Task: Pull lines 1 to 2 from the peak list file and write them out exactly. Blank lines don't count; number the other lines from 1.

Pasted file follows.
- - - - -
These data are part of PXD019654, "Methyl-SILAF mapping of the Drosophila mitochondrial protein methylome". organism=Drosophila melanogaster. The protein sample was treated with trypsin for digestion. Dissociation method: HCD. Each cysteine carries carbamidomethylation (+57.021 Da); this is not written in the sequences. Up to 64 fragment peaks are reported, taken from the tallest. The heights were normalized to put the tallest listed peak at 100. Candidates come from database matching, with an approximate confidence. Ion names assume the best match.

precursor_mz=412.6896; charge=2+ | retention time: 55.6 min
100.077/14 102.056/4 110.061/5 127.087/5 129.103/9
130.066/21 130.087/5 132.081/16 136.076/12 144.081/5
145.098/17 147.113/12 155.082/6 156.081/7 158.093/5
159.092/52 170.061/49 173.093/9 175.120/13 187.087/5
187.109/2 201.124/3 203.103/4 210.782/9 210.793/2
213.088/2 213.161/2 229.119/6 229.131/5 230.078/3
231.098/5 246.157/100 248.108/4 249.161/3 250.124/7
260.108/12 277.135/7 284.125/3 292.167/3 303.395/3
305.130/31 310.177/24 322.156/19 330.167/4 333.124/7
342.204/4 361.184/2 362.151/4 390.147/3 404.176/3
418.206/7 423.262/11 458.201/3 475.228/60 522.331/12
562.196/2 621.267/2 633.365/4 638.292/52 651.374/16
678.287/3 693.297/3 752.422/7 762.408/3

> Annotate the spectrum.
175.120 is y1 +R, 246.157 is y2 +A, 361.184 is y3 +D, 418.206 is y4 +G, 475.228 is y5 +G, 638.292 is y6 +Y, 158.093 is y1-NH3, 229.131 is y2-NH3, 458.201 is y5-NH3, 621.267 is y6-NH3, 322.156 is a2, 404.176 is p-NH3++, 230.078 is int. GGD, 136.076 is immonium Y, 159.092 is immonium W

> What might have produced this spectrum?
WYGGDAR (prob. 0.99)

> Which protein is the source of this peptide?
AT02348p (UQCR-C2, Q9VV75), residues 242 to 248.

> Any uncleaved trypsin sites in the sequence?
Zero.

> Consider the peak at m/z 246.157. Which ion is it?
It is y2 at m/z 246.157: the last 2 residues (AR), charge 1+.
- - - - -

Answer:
These data are part of PXD019654, "Methyl-SILAF mapping of the Drosophila mitochondrial protein methylome". organism=Drosophila melanogaster. The protein sample was treated with trypsin for digestion. Dissociation method: HCD. Each cysteine carries carbamidomethylation (+57.021 Da); this is not written in the sequences. Up to 64 fragment peaks are reported, taken from the tallest. The heights were normalized to put the tallest listed peak at 100. Candidates come from database matching, with an approximate confidence. Ion names assume the best match.

precursor_mz=412.6896; charge=2+ | retention time: 55.6 min